Single-state Transistor Amplifier
A common emitter transistor amplifier provides high current, voltage and power gain.
This is an NPN transistor. We can tell this because in the electrical symbol, the arrow on the emitter terminal points outwards.
The goal of the amplifier is to produce an output signal that is a scaled up, or magnified version of the input signal. Here, the signal is also inverted.
Test it out
Tap the diagram for more information and click on the buttons to change a component and see what happens!
Show Transistor Close-up
Swop Transistor
Make Common Collector
Make Common Base
Example calculations
In order to work with Single-state Transistor Amplifiers, electrical engineers need to understand and work with a variety of calculations. Here are just a few:
For both NPN and PNP:
IE=IC+IBI_E = I_C + I_B
Current Gain (AiA_i):
Ai=OutputCurrentInputCurrent=IoutIinA_i = \frac{Output Current}{Input Current} = \frac{I_{out}}{I_{in}}
Voltage Gain (AVA_V):
AV=OutputVoltageInputVoltage=VoutVinA_V = \frac{Output Voltage}{Input Voltage} = \frac{V_{out}}{V_{in}}
Power Gain (ApA_p):
Ap=AVAiA_p = \frac{A_V}{A_i}
CollectorCC
BaseBB
EmitterEE
PositivePP
NegativeNN
Collector CurrentICI_C
Base CurrentIBI_B
Emitter CurrentIEI_E
An amplifier is a piece of electronic equipment used to increase the magnitude of the voltage, power or current of an input signal. Almost all electronic instruments and appliances include some sort of signal amplification, from hearing aids and communication devices, to household equipment and the radio or air-conditioning in cars.
A single-state transistor amplifier refers to a circuit where only one transistor is used. In practice, it is more common to use multi-stage amplifiers, where several single-stage amplifiers are cascaded together. But, analysing the workings of a single-state circuit makes it easier to understand the workings of multi-state amplifier circuits.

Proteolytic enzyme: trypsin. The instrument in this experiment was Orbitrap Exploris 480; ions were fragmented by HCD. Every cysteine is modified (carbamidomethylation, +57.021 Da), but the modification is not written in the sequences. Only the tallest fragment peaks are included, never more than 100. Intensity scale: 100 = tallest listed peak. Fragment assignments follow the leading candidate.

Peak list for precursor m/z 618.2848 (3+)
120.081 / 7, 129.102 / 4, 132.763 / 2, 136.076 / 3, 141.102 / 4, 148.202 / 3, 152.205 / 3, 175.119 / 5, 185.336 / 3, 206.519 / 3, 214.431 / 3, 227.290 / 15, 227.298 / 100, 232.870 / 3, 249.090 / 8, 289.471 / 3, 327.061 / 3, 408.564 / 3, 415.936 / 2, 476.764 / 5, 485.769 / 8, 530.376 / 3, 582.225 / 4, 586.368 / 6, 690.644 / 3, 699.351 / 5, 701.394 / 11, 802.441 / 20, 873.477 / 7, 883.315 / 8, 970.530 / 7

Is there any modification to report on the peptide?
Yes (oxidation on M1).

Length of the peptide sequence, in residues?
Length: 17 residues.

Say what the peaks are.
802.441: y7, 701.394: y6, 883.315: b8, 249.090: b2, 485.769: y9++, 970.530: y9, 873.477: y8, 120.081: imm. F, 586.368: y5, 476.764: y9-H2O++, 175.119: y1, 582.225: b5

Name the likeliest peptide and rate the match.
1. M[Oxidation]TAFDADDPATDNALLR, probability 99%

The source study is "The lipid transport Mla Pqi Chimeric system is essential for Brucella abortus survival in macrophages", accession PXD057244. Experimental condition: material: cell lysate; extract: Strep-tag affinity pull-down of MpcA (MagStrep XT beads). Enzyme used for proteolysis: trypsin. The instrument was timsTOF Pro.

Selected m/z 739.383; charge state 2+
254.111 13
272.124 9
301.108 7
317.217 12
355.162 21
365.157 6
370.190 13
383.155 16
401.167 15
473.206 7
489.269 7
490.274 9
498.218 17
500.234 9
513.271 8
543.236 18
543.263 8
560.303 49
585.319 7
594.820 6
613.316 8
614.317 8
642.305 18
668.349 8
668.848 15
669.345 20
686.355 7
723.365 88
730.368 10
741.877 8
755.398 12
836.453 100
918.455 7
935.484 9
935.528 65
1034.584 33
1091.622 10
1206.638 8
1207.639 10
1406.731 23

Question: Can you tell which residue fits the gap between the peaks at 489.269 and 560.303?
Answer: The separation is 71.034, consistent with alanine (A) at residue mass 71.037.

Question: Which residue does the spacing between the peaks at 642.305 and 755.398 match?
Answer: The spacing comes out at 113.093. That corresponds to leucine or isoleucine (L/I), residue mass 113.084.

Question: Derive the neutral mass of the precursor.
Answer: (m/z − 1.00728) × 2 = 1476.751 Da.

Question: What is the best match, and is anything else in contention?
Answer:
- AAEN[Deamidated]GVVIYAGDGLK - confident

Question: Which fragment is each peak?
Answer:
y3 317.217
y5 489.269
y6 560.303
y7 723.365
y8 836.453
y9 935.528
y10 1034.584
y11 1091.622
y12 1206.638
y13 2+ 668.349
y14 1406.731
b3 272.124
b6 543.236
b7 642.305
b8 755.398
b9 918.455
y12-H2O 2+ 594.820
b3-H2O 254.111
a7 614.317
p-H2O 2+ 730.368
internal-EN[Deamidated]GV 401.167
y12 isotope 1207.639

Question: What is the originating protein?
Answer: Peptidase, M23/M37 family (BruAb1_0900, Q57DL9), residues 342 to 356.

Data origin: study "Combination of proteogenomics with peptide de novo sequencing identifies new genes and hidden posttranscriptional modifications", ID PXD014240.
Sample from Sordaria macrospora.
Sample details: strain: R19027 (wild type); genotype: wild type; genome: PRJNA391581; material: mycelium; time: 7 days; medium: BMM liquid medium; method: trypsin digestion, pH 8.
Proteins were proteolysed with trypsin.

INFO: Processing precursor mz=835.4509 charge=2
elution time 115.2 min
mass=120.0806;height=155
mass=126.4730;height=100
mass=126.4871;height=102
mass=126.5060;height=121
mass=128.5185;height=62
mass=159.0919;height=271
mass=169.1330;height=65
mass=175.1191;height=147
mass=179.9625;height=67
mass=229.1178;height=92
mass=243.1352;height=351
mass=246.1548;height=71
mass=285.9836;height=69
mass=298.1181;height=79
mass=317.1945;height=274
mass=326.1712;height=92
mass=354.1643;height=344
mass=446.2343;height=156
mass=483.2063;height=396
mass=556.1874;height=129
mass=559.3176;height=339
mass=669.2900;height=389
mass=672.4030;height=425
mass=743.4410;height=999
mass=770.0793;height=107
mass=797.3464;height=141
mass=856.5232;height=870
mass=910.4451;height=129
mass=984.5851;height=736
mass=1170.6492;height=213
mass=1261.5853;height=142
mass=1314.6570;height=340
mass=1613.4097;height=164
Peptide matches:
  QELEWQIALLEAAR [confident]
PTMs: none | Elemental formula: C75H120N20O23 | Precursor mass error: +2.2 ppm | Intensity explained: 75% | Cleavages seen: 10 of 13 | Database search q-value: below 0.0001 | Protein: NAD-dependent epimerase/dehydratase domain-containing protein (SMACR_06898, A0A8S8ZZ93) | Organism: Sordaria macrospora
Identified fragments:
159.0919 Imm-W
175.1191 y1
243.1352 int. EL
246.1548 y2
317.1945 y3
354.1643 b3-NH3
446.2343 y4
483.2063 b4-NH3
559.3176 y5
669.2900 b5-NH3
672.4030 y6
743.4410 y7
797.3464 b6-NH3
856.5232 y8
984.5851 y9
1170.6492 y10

To create such an amplifying circuit, a transistor and external power source work together to increase the input signal, or waveform, to produce a bigger, but identical waveform at the output. Extra energy used to boost the signal is supplied by the outside power source, such as a battery, but the transistor determines by how much.
The transistor itself is a small device that does this by controlling the current or voltage flow of the circuit in much the same way the head of a hosepipe controls the pressure and flow of water coming out the nozzle.
The most common transistor used in single-state amplifier circuits is made of three semi-conductive parts sandwiched together in either a NPN or PNP configuration. Each of these three parts is connected to a terminal or pin: the Emitter, Base, or Collector. Electricity flows between the Emitter and Collector terminals, while the Base is used to control how “open” the valve is.
There are also several different ways a single-state transistor amplifier circuit can be configured. The demo above demonstrates Common Emitter (CE), Common Collector (CC) and Common Base (CB) configurations.
Practice Questions
Test your new knowledge on single state transistor amplifiers by answering these questions.
1. How many transistors are needed for a single-stage amplifier?
2. What does BJT stand for?
3. Which terminal in the transistor has the greatest current value?
Formula:
IE=IC+IBI_E = I_C + I_B